ireland

Wylding Hall by Elizabeth Hand

Wylding Hall

For the past few weeks, I have been staying on the West Coast of Ireland. It is rural, full peculiar cows that like to stare you in the eye and follow you around as you trek across ancient fields to check out Medieval ruined abbeys. It is green and [uncharacteristically] sunny, but some days, still filled with rolling fog atop the mountains. It has certainly put me in the mood for spooks. (If you care to see some photos, stick around till the end for some of my snaps.)

Although Wylding Hall is not set in Ireland, but the English countryside, it certainly was quite a read!

In 1972, a British acid-folk band is carted off by their manager to a remote ancient house to record their next album. The band already suffered one strange occurrence–the ambiguous death of the lead singer’s girlfriend (and former band mate). Of course, when they are at Wylding Hall, there are strange happenings, creepy birds, and lurking presences. Finally, the lead singer mysteriously disappears and is presumed dead after he never reappeared.

The novella is told through interconnected first person interviews: it is present day and a documentary filmmaker is interviewing the band and others involved about the time surrounding the stay at Wylding Hall and the lead singer’s disappearance.

This structure delights my fondness for books written in epistles. Yes, interviews aren’t letters, but in the novella they do give that reading experience. Also, everyone’s experience at Wylding Hall was completely different and when they are commenting on similar moments, there are little tweaks in the perception. Everyone is inherently an unreliable narrator and the question of who to believe is always simmering.

Elizabeth Hand is a writer I’ve been meaning to dip into forever, and I totally dug this book. I read it in a few sittings, quickly flipping pages, as the Gothic atmosphere tinged the entire narrative. Wylding Hall also won a 2015 Shirley Jackson Award.

With the landscape so haunted, I am in search of more spooky tales. I am off to Dublin soon after spending weeks in the country, and I’m curious what hauntings city-life will bring.

Has anyone else read Elizabeth Hand? She is quite prolific. Wylding Hall is easily affordable at $3.82 on Amazon.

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The Devil I Know by Claire Kilroy

The Devil I Know

“Everyone thinks you’re dead, son, I may as well tell you now.”

No, that’s the other Tristram St. Lawrence.

Kinship to Tristram Shandy is hard to avoid in Claire Kilroy’s The Devil I Know, a deliberate satire of the Irish housing boom from not so long ago. In both real life and the world of the novel, financial bloat and lack of responsibility lead to devastating ruin. However, the novel itself is more concerned with the lead up. It’s conceit is that it is told in the year 2016 during a mysterious deposition of Tristram St. Lawrence, a recovering alcoholic and broken noble who most assumed dead for one reason or another and the lynchpin to some airy real estate scheme in his hometown.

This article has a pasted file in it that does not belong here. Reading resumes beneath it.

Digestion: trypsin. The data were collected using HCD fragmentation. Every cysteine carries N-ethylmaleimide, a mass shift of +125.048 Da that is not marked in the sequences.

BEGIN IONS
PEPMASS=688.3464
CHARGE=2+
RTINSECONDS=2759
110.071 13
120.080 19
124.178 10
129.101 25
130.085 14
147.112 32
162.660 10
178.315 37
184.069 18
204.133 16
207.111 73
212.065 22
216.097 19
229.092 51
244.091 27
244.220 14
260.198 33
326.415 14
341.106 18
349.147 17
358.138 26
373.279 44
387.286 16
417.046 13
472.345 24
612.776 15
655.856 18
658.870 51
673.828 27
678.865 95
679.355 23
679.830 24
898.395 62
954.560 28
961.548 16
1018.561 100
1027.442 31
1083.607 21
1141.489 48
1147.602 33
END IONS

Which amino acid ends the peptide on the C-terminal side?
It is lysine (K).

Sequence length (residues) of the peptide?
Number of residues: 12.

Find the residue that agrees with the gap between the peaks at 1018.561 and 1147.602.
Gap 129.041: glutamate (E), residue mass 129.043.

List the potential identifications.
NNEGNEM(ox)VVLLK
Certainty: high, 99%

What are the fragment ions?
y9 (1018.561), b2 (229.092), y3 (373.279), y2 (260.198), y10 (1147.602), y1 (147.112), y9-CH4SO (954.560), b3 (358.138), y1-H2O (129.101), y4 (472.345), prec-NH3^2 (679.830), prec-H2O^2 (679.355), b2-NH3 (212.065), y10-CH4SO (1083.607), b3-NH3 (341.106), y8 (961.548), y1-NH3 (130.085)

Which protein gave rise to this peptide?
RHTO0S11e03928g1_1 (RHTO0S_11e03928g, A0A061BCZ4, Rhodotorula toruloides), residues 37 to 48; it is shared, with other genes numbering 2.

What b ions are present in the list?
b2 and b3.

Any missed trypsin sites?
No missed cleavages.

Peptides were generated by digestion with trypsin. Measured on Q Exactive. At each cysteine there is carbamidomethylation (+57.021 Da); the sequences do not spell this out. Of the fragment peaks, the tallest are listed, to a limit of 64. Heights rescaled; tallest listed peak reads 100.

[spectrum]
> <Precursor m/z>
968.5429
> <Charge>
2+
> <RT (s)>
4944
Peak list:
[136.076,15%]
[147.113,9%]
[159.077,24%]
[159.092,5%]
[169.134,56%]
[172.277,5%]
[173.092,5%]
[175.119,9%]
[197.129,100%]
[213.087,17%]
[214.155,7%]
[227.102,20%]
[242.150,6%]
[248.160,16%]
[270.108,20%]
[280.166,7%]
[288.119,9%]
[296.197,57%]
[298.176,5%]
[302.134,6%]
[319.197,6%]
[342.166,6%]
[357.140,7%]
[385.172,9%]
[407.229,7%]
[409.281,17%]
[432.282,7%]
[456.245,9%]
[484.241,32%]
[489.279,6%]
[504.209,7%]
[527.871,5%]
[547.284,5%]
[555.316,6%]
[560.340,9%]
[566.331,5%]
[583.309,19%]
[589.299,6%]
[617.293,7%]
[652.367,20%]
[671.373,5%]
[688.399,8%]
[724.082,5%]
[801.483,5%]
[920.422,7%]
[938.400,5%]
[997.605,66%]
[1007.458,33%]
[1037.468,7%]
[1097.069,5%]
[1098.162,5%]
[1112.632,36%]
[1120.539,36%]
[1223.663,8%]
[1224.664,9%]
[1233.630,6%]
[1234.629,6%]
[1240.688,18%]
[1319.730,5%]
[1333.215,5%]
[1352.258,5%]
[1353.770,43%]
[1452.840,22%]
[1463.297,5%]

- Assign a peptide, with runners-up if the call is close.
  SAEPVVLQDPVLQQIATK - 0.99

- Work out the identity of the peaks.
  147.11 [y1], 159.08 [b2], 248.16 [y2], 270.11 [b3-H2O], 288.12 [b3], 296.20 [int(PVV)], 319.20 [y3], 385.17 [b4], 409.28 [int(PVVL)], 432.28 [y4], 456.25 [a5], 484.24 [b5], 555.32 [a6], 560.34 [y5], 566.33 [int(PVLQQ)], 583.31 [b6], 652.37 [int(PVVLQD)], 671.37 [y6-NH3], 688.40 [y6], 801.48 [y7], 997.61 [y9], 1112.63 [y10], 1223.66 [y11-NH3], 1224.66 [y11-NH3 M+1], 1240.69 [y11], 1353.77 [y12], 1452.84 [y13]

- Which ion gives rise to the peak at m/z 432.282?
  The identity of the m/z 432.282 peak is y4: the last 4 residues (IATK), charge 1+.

Much like Sterne’s eponymous character, St. Lawrence is unable to easily explain his situation and instead tells a convoluted tale about his business dealings with a childhood friend, Desmond Hickey, and the mysterious Monsieur Deauville, whose identity becomes quite obvious as the narrative goes forward and onto its final pages.

St. Lawrence begins his story with his airplane being diverted to Dublin and, much to his dismay, he is now stuck in Ireland. He hasn’t returned to his home for years, even missing his own mother’s funeral, letting his ancestral home and his elderly father fall apart. A recovering alcoholic, it’s Kismet when he meets up with an old school peer in a bar and what proceeds is an ever-growing scheme to build, build, build.

The Devil I Know does that wonderful thing where it has the ability of leaving the reader in a narrative purgatory (pardon the pun). You’re never quite sure what’s happening to Tristram St. Lawrence. Everyone in his hometown, including Desmond Hickey, keep repeating the fact that they all thought he was dead, which gave my readerly brain slight tingles thinking about Flann O’Brien. St. Lawrence keeps insisting that that was the other Tristram St. Lawrence. Also, the absent M. Deauville, whose page time is mostly conducted over a phone call with the narrator is in a word intriguing even as his identity becomes both clear and more difficult by the novel’s end.

St. Lawrence is a classic unreliable narrator. His deposition can easily be picked apart and nothing that St. Lawrence actually says is concrete. Here, however, is where the novel feels thin. Clearly, a deal with the devil is occurring; one that the narrator can never escape. Kilroy is lampooning Ireland’s financial bust through this idea, one that I think is clever in general and also poignant for a country filled with folklore.

Yet, the Faustian plot was pulled for too long. Sometimes, as I was reading, the narrative suffered from not having any sort of tension. You would think such a pact would elicit more salacious doings and undoings. Yes, St. Lawrence is secretive and his flamboyant testimony hides the real deeds underneath, but not enough of it poked out.

Kilroy’s satire and tongue-in-cheek were an interesting route to present Ireland’s bust, but it wasn’t enough to carry the whole novel. This was a tricky one. I enjoyed much of it and the teetering concept of real and imagined was an exciting element, yet, these factors, perhaps, were not enough to keep the novel on sturdy legs.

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